Part of these projects is China’s vision for using technology to closely monitor the populace. Huawei, Alibaba, ZTE, and other Chinese companies run so-called “safe cities” and “smart cities” programs, claiming that their use of IoT and visual technologies aids police agencies. Huawei says its tools were used in over 700 cities as of 2019, with a focus on Asia and Africa. Simply put, exporting surveillance systems is a core part of China’s geopolitical strategy.
Russia also boasts a sophisticated domestic surveillance program and has been ramping up its exports to other countries. Moscow implemented one of the most expansive video systems in the world for public transit, schools, and roads last year, complete with facial recognition.
The program is powered by NTechLab, the original makers of the app FindFace, a precursor to modern facial recognition systems that allowed users to take pictures of faces and compare them with images on the internet. Its neural networks can now handle gaits, silhouettes, and cars as well.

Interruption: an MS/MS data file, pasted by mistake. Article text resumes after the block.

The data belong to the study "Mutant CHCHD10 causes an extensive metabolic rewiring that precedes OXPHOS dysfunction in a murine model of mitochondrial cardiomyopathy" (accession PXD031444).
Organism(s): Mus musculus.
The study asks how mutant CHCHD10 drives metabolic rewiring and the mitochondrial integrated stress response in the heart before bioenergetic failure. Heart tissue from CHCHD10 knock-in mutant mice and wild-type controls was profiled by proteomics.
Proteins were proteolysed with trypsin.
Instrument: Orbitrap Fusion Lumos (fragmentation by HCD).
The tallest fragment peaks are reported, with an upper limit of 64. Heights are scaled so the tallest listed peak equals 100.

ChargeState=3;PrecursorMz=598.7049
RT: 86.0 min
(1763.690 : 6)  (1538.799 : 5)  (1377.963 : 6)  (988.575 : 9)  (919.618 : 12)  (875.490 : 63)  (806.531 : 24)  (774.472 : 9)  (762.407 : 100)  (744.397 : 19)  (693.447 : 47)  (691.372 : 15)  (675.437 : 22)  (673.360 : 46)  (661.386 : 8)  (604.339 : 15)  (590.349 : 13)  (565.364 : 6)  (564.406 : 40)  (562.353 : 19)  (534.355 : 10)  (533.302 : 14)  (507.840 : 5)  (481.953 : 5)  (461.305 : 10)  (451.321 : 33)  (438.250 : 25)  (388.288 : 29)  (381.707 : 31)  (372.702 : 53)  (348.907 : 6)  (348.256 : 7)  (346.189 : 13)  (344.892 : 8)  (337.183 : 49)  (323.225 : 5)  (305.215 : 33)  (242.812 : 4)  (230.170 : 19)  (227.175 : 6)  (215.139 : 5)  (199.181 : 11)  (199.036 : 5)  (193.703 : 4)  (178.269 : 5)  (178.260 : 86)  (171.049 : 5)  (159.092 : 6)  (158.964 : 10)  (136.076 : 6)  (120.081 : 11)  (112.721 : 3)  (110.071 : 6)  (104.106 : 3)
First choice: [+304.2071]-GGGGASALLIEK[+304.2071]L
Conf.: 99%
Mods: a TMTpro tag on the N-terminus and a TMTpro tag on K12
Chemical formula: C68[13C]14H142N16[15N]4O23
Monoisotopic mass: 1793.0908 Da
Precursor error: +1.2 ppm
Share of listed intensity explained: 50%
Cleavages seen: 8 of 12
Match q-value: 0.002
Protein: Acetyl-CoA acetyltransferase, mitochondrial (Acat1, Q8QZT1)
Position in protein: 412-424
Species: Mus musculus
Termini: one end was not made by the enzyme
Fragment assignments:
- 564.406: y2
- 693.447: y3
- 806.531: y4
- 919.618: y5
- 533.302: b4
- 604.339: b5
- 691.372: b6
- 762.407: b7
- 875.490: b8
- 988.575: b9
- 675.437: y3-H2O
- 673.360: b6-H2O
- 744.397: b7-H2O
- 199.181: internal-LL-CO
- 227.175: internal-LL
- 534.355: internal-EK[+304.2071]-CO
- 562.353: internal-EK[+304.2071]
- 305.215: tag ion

“We want to work all over the world. We have a lot of projects in Latin America and the Middle East,” NTechLab founder Artem Kuharenko told MIT Technology Review last year. He said at the time that the two focus areas of NTechLab’s international work are retail and “safe and smart cities.”
Surveillance is by no means limited to authoritarian states, and “safe and smart cities” projects have found homes in many democracies. Still, techno-authoritarianism will likely prove difficult to control. As the Tiandy-Iran report underscores, even extensive sanctions on Iran did not keep Intel’s chips from powering Tiandy cameras. “This shows how difficult it is to control technology flows, especially for chips,” says Charles Rollet, the report’s author. “Supply chains in this area are complex and chipmakers have a hard time controlling exactly where all their chips end up.”
Whether Russia and China are competing or cooperating on the dispersal of surveillance systems to states around the world is, for the moment, a mystery. But one thing is clear: visual surveillance technologies are a priority in the authoritarian toolkit, and Russia and China are bringing other countries along with them.